It may be summer '16 in Toronto, but it won't feel that way on Queens Quay. That's because the TTC is bringing its vintage PCC streetcars back to the 509 Harbourfront route every Sunday from May 22 until Labour Day weekend.

This piece of Toronto history will be free to ride, which really ups the ante if you're looking to travel from Union Station to somewhere near the Fleet Street loop (i.e. Exhibition Place or the Amphitheatre).

If you can't catch a PCC on the 509 route, you can always rent one out. You can charter these streetcars, which date back to 1951, for a cool $1,881.45.

blogTO's Derek Flack described in "Someone is trying to save the lost relics of the TTC" how someone is trying to salvage some old TTC vehicles being stored in Ottawa, of all places.

Did you know that the TTC once operated double decker buses? If you answered "no" to that question, it's likely because Toronto has done a poor job of commemorating its transit history. To its credit, the TTC does run vintage streetcars in the summer, but the Commission just doesn't have enough cash to showcase its rich history.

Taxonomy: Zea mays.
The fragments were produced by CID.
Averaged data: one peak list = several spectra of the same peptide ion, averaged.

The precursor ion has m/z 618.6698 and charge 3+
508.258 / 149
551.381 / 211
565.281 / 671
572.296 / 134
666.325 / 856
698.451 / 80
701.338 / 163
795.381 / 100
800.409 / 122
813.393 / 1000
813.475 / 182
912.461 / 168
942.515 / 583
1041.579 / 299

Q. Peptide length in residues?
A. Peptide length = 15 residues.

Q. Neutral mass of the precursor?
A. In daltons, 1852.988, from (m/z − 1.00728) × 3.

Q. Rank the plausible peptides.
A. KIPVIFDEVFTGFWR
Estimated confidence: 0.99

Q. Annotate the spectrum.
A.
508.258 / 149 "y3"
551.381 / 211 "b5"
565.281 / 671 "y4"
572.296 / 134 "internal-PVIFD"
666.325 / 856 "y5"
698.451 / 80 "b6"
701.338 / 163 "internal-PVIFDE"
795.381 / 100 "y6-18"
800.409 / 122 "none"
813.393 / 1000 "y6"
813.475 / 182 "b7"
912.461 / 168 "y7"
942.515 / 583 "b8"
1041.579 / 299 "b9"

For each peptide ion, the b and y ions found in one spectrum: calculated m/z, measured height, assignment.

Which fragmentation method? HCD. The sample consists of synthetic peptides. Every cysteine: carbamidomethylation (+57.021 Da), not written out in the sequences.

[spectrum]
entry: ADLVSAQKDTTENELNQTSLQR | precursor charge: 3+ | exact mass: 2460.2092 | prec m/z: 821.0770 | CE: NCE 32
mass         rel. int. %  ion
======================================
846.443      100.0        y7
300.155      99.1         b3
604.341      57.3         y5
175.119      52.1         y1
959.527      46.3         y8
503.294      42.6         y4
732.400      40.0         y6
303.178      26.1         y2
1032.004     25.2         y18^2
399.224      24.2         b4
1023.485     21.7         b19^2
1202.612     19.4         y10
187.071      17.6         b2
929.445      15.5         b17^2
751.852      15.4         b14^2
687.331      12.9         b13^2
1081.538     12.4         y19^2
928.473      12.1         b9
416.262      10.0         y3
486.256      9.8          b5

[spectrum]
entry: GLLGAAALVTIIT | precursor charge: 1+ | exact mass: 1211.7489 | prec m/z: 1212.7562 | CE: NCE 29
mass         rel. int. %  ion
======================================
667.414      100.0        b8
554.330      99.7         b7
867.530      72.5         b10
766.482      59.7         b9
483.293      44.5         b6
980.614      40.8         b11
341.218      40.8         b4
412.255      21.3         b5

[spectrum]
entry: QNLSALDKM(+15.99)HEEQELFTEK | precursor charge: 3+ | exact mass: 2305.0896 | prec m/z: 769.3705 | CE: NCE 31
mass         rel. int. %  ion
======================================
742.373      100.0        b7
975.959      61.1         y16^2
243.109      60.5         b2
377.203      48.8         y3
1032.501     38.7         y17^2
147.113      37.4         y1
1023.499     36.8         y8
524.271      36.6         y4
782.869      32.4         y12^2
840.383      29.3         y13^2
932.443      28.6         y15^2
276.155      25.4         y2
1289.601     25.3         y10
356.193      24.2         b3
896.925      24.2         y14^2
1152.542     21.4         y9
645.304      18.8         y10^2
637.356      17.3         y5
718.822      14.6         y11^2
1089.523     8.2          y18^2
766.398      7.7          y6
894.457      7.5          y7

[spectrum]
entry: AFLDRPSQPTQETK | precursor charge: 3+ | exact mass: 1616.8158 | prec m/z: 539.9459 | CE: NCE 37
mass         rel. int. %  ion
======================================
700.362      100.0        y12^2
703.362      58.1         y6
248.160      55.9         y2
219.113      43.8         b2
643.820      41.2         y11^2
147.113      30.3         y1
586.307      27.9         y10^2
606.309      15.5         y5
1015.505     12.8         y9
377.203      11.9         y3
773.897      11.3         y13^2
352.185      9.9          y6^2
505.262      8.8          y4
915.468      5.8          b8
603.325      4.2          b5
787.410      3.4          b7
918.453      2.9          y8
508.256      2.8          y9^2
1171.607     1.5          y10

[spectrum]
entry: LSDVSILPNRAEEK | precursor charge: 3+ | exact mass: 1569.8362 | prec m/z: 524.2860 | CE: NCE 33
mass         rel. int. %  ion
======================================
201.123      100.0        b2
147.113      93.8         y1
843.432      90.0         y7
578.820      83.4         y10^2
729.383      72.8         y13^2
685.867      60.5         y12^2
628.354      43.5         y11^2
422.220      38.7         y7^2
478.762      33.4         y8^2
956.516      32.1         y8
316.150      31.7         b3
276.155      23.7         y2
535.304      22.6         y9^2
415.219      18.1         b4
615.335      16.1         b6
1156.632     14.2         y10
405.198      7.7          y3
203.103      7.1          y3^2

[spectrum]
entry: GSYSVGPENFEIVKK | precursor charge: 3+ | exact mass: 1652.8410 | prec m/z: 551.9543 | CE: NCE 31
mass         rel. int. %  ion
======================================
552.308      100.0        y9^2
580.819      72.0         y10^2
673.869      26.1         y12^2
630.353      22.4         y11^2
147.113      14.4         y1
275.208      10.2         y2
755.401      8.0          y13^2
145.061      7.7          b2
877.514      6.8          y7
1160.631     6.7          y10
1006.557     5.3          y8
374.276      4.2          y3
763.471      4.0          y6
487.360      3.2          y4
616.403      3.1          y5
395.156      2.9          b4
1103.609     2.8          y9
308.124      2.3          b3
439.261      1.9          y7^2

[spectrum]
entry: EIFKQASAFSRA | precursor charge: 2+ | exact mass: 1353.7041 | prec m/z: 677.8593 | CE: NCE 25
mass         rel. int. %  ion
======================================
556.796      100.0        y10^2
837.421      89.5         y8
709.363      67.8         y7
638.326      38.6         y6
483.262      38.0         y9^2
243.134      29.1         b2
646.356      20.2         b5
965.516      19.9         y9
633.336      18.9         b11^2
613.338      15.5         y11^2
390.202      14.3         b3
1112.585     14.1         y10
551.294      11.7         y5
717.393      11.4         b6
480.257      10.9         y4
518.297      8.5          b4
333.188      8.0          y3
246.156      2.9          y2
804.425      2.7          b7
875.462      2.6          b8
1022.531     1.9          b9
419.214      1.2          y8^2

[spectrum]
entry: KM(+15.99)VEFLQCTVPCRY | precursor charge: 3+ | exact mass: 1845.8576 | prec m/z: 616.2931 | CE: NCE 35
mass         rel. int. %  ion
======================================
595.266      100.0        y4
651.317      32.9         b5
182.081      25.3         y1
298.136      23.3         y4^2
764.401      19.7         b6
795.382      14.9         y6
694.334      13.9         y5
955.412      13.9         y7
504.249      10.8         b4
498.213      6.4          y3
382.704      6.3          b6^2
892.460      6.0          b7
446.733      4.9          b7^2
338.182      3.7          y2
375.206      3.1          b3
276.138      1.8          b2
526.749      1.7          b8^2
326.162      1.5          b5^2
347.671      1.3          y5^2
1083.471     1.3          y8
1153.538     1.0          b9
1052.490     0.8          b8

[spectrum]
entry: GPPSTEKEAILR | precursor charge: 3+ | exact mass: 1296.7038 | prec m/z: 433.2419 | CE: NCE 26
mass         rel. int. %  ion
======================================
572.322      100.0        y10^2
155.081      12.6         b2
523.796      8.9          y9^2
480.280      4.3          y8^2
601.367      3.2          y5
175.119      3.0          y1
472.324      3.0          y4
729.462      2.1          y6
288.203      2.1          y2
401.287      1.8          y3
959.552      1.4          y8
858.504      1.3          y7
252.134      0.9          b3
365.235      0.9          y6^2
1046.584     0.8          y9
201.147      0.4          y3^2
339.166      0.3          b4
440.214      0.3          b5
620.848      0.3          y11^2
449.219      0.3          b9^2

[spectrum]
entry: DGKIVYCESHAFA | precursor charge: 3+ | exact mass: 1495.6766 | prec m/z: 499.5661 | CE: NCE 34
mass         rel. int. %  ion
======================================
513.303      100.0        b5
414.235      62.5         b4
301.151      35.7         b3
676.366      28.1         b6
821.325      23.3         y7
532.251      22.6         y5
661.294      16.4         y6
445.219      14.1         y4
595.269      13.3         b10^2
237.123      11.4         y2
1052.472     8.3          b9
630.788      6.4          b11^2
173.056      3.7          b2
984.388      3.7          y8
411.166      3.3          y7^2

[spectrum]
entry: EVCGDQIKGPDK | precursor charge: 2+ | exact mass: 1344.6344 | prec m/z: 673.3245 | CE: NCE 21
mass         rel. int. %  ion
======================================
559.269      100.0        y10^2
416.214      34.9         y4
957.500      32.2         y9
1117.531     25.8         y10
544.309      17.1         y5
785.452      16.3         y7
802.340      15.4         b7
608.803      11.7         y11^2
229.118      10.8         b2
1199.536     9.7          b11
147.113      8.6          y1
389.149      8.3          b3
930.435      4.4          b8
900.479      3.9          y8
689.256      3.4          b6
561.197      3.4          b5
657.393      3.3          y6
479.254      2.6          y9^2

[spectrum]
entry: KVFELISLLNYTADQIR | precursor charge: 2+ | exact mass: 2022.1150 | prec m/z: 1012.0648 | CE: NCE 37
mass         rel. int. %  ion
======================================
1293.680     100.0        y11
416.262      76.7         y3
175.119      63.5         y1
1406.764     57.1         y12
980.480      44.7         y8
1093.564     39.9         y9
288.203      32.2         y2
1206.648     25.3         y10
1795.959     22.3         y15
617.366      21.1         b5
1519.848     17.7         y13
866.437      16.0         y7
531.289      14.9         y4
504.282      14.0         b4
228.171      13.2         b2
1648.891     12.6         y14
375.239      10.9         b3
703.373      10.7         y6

That hasn't stopped local enthusiasts from trying to do our transit history justice. Case in point. Trevor Parkins-Sciberras, who you might know as a Lego-builder extraordinaire, is trying to rescue eight antique TTC vehicles from long term storage at a museum in Ottawa.

"These eight vehicles once belonged to the TTC, which featured in parades during the 1920s to the 1950s, Parkins-Sciberras explains. "In the 1960s they were shipped out to a museum Ottawa, where they are currently in storage and not available for viewing."

There is a petition here.